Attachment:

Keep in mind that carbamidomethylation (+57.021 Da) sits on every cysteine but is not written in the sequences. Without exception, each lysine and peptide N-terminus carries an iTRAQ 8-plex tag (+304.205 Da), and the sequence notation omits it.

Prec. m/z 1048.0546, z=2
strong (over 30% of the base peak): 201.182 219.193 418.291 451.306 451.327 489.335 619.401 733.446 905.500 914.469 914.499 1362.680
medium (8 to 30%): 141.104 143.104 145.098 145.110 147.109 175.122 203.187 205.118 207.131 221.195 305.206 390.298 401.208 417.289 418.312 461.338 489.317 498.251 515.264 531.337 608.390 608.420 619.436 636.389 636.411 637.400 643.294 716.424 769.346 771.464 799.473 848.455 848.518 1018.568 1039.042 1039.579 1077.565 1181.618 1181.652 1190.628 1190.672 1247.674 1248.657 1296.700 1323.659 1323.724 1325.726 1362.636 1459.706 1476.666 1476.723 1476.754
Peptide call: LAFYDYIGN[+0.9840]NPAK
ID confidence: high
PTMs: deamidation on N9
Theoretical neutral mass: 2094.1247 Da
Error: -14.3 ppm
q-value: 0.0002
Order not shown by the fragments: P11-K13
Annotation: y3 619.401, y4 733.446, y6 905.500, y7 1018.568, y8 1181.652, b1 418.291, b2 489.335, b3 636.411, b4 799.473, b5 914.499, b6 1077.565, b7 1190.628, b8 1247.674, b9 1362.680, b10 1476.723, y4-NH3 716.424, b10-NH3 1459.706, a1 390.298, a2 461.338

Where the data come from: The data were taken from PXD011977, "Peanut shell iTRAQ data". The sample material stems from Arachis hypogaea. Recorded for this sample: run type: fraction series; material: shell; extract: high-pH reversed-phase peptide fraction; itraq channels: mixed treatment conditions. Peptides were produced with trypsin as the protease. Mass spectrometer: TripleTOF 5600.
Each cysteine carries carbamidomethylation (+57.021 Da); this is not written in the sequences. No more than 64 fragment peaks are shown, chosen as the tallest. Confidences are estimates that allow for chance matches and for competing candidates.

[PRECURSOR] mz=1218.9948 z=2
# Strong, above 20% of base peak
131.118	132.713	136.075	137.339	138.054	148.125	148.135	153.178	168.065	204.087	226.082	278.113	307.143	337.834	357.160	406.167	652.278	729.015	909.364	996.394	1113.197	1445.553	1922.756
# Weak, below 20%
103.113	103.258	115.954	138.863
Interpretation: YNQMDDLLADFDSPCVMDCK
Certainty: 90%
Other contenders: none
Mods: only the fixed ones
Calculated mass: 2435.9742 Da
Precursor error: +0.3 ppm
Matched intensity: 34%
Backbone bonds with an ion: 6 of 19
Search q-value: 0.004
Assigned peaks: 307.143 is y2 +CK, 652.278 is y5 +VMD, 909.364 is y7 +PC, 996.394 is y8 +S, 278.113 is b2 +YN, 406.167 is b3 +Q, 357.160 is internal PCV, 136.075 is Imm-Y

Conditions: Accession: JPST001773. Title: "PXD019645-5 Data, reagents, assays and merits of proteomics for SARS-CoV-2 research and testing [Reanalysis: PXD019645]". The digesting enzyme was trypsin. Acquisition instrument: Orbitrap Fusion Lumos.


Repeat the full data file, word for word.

Keep in mind that carbamidomethylation (+57.021 Da) sits on every cysteine but is not written in the sequences. Without exception, each lysine and peptide N-terminus carries an iTRAQ 8-plex tag (+304.205 Da), and the sequence notation omits it.

Prec. m/z 1048.0546, z=2
strong (over 30% of the base peak): 201.182 219.193 418.291 451.306 451.327 489.335 619.401 733.446 905.500 914.469 914.499 1362.680
medium (8 to 30%): 141.104 143.104 145.098 145.110 147.109 175.122 203.187 205.118 207.131 221.195 305.206 390.298 401.208 417.289 418.312 461.338 489.317 498.251 515.264 531.337 608.390 608.420 619.436 636.389 636.411 637.400 643.294 716.424 769.346 771.464 799.473 848.455 848.518 1018.568 1039.042 1039.579 1077.565 1181.618 1181.652 1190.628 1190.672 1247.674 1248.657 1296.700 1323.659 1323.724 1325.726 1362.636 1459.706 1476.666 1476.723 1476.754
Peptide call: LAFYDYIGN[+0.9840]NPAK
ID confidence: high
PTMs: deamidation on N9
Theoretical neutral mass: 2094.1247 Da
Error: -14.3 ppm
q-value: 0.0002
Order not shown by the fragments: P11-K13
Annotation: y3 619.401, y4 733.446, y6 905.500, y7 1018.568, y8 1181.652, b1 418.291, b2 489.335, b3 636.411, b4 799.473, b5 914.499, b6 1077.565, b7 1190.628, b8 1247.674, b9 1362.680, b10 1476.723, y4-NH3 716.424, b10-NH3 1459.706, a1 390.298, a2 461.338

Where the data come from: The data were taken from PXD011977, "Peanut shell iTRAQ data". The sample material stems from Arachis hypogaea. Recorded for this sample: run type: fraction series; material: shell; extract: high-pH reversed-phase peptide fraction; itraq channels: mixed treatment conditions. Peptides were produced with trypsin as the protease. Mass spectrometer: TripleTOF 5600.
Each cysteine carries carbamidomethylation (+57.021 Da); this is not written in the sequences. No more than 64 fragment peaks are shown, chosen as the tallest. Confidences are estimates that allow for chance matches and for competing candidates.

[PRECURSOR] mz=1218.9948 z=2
# Strong, above 20% of base peak
131.118	132.713	136.075	137.339	138.054	148.125	148.135	153.178	168.065	204.087	226.082	278.113	307.143	337.834	357.160	406.167	652.278	729.015	909.364	996.394	1113.197	1445.553	1922.756
# Weak, below 20%
103.113	103.258	115.954	138.863
Interpretation: YNQMDDLLADFDSPCVMDCK
Certainty: 90%
Other contenders: none
Mods: only the fixed ones
Calculated mass: 2435.9742 Da
Precursor error: +0.3 ppm
Matched intensity: 34%
Backbone bonds with an ion: 6 of 19
Search q-value: 0.004
Assigned peaks: 307.143 is y2 +CK, 652.278 is y5 +VMD, 909.364 is y7 +PC, 996.394 is y8 +S, 278.113 is b2 +YN, 406.167 is b3 +Q, 357.160 is internal PCV, 136.075 is Imm-Y

Conditions: Accession: JPST001773. Title: "PXD019645-5 Data, reagents, assays and merits of proteomics for SARS-CoV-2 research and testing [Reanalysis: PXD019645]". The digesting enzyme was trypsin. Acquisition instrument: Orbitrap Fusion Lumos.